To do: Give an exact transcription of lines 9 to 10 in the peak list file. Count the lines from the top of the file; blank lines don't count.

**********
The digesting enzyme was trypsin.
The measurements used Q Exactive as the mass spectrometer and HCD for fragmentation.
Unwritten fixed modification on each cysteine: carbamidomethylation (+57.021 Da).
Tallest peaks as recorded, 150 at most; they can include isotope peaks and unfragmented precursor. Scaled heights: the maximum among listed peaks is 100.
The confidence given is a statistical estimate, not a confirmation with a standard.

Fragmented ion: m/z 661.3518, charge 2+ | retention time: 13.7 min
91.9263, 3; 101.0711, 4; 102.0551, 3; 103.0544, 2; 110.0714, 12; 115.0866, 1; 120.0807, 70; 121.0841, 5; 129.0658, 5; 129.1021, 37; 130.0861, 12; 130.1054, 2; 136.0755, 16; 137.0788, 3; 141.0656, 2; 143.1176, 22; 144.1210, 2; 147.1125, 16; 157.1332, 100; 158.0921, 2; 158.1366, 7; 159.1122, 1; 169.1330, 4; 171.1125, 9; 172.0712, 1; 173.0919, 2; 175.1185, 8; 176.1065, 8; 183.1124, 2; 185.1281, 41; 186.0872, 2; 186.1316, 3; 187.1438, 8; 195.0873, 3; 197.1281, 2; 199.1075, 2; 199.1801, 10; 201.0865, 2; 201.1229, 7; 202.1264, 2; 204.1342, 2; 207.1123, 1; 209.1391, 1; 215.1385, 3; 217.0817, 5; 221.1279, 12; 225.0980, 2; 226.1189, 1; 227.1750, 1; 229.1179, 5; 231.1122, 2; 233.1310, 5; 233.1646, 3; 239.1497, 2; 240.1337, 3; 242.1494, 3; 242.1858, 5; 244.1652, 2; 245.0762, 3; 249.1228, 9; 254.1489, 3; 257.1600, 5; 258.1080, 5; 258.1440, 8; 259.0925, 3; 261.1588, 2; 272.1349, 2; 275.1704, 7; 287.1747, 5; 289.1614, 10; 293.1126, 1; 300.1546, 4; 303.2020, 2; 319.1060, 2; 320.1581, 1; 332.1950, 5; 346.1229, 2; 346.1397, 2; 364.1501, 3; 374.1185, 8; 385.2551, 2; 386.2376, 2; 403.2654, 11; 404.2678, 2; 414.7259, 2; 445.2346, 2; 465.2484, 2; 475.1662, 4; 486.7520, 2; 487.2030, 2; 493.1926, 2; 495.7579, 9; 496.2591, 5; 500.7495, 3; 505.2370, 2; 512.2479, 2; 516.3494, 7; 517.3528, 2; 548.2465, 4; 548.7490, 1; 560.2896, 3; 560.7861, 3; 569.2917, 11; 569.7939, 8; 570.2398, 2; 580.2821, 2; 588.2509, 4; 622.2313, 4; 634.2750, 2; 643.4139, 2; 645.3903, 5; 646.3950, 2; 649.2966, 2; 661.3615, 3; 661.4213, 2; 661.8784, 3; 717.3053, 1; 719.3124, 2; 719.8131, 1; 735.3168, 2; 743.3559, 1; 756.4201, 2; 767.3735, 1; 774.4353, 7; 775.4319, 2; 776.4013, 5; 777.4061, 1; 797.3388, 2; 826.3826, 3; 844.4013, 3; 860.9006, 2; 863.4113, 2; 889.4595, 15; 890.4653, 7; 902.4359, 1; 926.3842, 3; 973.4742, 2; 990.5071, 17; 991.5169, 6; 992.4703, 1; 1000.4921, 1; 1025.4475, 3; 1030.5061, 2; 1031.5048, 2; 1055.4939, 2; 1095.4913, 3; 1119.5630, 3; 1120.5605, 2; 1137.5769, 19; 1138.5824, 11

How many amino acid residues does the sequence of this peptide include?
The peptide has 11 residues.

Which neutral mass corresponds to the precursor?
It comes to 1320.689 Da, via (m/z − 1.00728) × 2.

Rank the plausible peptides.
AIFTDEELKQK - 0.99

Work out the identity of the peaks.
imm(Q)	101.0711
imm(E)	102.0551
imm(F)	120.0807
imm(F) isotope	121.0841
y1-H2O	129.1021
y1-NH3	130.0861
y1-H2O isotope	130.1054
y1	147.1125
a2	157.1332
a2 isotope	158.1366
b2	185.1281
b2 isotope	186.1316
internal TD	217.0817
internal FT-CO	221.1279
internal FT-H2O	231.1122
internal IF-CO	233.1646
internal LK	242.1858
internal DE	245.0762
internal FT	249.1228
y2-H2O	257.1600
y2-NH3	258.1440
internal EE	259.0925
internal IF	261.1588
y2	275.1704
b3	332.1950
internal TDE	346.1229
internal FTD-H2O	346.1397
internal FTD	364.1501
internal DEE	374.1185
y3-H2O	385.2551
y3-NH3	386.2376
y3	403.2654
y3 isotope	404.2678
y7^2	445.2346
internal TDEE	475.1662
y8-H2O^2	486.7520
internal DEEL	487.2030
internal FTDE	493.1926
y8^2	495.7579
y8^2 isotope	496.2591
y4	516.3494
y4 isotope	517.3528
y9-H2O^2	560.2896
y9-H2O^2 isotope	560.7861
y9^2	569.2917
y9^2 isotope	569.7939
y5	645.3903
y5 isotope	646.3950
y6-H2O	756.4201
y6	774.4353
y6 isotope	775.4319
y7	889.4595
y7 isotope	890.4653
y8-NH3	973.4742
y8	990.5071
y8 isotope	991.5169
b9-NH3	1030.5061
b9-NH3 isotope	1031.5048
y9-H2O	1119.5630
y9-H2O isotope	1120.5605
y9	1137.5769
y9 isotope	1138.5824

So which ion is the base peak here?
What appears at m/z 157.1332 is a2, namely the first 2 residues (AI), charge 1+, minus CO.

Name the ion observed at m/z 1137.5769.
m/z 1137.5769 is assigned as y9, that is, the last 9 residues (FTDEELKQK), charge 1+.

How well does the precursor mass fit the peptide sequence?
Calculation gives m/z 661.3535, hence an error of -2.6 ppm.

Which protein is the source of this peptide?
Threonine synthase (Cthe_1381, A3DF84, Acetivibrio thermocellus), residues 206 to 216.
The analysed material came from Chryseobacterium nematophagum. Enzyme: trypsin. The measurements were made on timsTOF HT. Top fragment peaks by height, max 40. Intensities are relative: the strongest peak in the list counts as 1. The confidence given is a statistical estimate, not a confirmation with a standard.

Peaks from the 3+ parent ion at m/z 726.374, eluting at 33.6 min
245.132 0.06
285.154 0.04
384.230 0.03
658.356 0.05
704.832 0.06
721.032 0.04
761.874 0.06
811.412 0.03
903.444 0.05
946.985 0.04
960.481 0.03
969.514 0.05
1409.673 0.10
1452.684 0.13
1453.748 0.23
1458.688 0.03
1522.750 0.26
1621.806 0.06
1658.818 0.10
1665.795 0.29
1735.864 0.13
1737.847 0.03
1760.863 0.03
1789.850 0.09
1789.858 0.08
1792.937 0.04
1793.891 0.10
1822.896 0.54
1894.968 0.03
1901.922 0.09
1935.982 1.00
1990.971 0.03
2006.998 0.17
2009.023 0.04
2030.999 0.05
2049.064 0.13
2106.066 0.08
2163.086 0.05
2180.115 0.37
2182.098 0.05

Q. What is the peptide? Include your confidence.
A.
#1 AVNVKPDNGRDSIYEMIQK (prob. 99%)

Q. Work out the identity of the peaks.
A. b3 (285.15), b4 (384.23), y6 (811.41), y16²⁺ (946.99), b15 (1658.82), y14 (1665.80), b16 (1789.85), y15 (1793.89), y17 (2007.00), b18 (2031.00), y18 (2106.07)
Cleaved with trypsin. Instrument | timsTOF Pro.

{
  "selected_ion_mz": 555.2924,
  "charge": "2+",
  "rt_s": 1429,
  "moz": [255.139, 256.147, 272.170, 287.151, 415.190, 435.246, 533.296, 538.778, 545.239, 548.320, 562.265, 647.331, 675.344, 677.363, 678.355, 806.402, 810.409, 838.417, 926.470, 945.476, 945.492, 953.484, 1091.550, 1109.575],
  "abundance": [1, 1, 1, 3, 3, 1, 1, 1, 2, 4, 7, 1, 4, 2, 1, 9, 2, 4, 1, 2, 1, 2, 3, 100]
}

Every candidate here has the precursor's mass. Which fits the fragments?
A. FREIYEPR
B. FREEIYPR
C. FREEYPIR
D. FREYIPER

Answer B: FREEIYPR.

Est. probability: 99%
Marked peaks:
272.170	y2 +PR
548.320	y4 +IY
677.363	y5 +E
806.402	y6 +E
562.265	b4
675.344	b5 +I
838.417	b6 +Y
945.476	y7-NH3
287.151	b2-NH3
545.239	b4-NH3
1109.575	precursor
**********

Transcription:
The peptide has 11 residues.

Which neutral mass corresponds to the precursor?